Megan Dunn’s Tinderbox is an autobiographical account of her attempt to write a work of fiction as a tribute to Ray Bradbury’s classic Fahrenheit 451. Tinderbox weaves together raw and real description of a writer’s life, first-draft material from her failed novel, and reflections on the origins and significance of Fahrenheit 451.

Tinderbox is hugely relatable when you’re a writer. If you have ever sat down to write, stared at your stagnant word count for a while, and then decided to get up and make yourself yet another cup of coffee, you will recognise a fellow soul in these pages. Like Dunn, I’ve attempted the National Novel Writing Month challenge of writing 50,000 words in 30 days, and I know what it’s like to put yourself under pressure to achieve a writing deadline. It’s at times exhilarating, but more often than not it makes you wonder why you’re writing this thing in the first place. Tinderbox is raw and honest about the challenges a writer faces: trying to make stuff up out of nothing more than what’s in your own head, feeling consistently dissatisfied with what you manage to come up with, letting unintentional contradictions creep into your first draft (and resolving to deal with them, later).

Dunn recounts how Bradbury wrote Fahrenheit 451 on a pay-by-the hour typewriter in a library basement. His challenge was to find time and space to write with a young child at home. Dunn’s own writing experiences have been equally, if not more, painful. It’s easy as writers to compare ourselves to those who have “made it”. Dunn reminds us that although we may put published authors on pedestals, they have all been through similar struggles. Writing doesn’t come easily to anyone.

The story of Dunn’s writing attempts is set against the backdrop of her job at the dying Borders bookstore. There is a subtle parallel between the world of Borders and the world of Fahrenheit 451: customers coming into the bookstore lack interest in and respect for books – not wildly different from the inhabitants of Bradbury’s dystopian world. Are we willingly beginning to slide down the slope towards the kind of world where books have no place?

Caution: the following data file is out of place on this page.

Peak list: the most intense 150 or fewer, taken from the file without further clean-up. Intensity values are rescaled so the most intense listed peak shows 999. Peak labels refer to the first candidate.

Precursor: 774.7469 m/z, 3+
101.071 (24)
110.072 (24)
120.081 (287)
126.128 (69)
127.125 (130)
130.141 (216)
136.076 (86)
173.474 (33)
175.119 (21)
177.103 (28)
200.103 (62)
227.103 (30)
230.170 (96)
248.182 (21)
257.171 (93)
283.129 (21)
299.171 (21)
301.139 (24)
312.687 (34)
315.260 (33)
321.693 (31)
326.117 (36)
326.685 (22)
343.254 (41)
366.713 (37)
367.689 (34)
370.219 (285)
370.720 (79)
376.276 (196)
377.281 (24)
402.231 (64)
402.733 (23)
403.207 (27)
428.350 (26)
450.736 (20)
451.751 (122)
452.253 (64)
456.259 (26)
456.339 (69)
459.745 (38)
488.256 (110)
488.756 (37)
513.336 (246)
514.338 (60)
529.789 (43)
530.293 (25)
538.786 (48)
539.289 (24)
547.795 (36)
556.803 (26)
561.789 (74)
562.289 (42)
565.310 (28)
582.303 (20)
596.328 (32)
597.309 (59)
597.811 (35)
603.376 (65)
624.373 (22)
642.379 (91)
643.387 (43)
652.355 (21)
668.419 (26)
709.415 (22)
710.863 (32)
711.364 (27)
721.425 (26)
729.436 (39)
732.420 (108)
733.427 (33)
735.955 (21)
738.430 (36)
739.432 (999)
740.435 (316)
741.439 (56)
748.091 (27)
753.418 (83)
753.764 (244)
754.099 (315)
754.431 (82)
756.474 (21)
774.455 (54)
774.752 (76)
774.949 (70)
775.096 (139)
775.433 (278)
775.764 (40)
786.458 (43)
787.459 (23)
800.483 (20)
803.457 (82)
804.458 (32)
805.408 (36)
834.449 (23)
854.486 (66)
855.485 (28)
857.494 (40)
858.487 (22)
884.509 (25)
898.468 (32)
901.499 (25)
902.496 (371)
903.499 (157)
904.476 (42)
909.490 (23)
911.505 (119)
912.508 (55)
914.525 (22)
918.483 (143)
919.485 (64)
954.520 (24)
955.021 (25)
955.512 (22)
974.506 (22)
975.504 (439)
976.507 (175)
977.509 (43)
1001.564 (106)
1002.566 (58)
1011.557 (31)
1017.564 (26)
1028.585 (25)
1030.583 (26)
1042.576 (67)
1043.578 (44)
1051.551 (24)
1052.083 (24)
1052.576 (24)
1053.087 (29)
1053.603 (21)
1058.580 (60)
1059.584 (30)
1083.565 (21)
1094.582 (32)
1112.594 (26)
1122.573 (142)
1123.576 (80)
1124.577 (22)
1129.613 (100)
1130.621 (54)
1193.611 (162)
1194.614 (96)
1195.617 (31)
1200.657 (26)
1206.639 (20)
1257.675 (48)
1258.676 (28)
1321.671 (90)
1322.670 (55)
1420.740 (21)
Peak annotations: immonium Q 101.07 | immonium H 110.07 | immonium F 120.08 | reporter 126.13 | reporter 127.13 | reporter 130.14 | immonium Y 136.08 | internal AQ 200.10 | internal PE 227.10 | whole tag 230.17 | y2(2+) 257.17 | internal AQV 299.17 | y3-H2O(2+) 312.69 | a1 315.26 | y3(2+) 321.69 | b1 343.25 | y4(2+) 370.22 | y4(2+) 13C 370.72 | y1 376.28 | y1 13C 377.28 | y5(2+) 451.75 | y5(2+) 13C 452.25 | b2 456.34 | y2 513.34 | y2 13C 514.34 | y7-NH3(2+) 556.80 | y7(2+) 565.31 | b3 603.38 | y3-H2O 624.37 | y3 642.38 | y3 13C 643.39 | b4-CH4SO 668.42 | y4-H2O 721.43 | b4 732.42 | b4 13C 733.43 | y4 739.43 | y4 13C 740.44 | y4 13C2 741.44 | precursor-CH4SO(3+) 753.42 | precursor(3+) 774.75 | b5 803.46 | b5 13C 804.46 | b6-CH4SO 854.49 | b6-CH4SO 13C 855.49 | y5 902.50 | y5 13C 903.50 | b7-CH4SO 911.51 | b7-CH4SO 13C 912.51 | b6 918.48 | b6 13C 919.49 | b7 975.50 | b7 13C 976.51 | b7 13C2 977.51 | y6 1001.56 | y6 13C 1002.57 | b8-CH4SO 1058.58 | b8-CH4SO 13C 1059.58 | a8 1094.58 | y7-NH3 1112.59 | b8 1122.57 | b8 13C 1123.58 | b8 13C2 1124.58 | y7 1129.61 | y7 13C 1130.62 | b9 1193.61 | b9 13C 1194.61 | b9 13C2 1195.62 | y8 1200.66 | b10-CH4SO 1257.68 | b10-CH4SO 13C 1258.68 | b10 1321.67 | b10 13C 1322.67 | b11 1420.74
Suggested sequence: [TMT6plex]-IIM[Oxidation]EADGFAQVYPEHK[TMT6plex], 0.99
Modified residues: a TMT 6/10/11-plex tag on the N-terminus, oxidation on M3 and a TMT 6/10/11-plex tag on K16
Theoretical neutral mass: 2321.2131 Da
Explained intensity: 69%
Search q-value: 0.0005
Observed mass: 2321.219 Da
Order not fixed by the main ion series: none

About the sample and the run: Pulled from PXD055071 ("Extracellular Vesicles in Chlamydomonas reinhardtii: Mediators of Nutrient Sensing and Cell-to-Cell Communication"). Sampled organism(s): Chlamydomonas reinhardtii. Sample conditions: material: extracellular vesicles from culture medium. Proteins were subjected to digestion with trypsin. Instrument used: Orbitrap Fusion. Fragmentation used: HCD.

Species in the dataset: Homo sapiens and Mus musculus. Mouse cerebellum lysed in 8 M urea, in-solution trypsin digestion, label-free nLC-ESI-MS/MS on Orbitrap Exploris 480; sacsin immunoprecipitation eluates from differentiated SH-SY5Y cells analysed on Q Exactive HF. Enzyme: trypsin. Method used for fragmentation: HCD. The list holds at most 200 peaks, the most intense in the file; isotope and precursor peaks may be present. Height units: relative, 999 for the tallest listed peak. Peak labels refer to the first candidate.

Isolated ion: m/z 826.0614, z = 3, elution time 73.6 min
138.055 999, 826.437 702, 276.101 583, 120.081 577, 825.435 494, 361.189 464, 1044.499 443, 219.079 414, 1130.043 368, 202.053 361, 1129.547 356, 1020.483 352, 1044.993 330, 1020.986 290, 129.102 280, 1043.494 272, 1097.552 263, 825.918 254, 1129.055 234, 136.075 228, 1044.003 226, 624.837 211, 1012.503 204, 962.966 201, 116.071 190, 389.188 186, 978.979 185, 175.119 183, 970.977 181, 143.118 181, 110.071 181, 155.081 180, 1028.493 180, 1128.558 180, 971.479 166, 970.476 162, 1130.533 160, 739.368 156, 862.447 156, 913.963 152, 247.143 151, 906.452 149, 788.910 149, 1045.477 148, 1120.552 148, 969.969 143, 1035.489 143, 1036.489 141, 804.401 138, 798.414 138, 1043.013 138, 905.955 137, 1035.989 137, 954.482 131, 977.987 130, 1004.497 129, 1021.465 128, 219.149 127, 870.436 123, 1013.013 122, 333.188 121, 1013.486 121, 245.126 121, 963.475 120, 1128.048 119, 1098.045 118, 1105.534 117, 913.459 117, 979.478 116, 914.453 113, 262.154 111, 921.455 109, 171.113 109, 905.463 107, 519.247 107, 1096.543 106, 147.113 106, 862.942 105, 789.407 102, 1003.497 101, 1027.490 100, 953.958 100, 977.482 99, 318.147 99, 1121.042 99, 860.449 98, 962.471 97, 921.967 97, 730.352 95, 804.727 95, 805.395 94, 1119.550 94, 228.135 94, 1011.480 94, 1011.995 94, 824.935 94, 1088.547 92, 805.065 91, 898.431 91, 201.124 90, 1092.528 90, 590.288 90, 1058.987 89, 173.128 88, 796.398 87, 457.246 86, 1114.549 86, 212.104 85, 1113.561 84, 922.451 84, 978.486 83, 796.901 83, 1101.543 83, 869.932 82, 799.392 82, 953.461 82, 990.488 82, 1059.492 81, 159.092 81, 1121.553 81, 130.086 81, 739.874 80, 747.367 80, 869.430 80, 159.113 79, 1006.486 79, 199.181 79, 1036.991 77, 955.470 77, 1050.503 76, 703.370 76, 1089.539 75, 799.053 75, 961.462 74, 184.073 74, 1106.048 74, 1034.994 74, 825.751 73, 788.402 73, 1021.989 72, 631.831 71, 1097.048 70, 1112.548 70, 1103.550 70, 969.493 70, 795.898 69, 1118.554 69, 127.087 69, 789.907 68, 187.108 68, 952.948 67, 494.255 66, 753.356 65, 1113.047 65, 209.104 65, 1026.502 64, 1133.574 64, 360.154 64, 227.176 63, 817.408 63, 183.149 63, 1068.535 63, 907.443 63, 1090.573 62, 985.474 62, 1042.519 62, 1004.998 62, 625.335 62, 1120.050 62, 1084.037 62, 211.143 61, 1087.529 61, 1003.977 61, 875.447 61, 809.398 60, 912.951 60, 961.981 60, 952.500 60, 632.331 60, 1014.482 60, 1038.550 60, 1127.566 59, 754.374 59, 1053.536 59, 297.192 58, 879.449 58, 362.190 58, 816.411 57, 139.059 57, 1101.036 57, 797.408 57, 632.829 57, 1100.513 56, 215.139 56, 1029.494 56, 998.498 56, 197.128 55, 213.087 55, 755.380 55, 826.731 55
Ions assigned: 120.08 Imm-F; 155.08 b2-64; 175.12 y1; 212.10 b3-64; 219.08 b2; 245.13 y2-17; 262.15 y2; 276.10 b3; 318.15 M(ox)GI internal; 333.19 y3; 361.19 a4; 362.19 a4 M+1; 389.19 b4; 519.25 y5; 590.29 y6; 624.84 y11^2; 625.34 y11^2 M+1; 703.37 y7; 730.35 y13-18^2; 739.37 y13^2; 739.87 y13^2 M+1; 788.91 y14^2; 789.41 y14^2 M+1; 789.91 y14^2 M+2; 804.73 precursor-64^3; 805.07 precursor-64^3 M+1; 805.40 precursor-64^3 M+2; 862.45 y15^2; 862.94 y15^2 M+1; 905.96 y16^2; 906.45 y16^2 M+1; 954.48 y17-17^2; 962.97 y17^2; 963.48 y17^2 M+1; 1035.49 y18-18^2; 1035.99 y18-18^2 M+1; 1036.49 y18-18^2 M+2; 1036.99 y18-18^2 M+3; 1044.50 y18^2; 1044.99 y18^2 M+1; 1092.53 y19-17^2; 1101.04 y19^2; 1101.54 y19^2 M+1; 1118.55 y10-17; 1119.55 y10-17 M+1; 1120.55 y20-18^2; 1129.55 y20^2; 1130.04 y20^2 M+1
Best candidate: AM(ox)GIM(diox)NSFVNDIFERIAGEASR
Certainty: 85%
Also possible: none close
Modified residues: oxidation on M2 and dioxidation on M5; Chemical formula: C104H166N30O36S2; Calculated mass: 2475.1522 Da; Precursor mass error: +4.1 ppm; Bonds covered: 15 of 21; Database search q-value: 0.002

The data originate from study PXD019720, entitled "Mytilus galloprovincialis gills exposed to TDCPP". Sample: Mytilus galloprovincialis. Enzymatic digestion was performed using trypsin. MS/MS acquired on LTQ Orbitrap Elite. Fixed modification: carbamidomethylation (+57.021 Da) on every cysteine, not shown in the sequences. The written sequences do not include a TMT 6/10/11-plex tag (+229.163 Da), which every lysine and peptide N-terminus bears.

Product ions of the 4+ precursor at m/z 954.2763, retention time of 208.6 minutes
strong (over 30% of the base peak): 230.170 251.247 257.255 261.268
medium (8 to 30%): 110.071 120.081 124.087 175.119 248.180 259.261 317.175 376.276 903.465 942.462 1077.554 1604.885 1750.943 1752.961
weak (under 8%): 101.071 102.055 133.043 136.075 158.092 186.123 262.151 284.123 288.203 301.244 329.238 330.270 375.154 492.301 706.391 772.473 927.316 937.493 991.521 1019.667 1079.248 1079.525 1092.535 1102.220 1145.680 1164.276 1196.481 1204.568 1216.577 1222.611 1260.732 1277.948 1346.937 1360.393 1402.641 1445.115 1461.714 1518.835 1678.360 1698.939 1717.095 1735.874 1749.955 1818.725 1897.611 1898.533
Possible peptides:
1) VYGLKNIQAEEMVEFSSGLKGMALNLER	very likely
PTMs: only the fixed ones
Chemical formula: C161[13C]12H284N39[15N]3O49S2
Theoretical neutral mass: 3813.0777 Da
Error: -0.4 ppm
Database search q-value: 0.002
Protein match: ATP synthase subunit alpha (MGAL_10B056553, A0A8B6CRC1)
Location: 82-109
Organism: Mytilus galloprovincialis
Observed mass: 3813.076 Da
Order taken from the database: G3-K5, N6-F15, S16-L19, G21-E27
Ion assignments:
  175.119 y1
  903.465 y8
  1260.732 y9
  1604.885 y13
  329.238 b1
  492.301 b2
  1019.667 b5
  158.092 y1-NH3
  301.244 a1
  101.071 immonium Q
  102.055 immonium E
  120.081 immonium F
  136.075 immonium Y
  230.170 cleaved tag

Tinderbox is thought-provoking, witty, and fast-paced. The story rambles to a degree in time and space – a little like its somewhat lost writer. Dunn is a sympathetic narrator, and there is very little to dislike. My biggest bugbear was in fact the typos and formatting issues, which were just enough to at times draw me out of the story. The language does occasionally do the same: it gets just a little too clever and draws attention to itself, although for the majority of the time Dunn writes in a very down-to-earth, almost self-deprecating style.

The reason why Tinderbox is such a great read about writing is because it’s so raw and real. Writing is tough. First drafts are crap. It’s all really, really hard. Dunn doesn’t hide these difficulties or romanticise the writing life – she tells it like it is, and the writing reader is left with a satisfying feeling: someone gets you.

You can read more about Megan Dunn on her website.

You can find Tinderbox at Unity Books or buy it online direct from the publisher.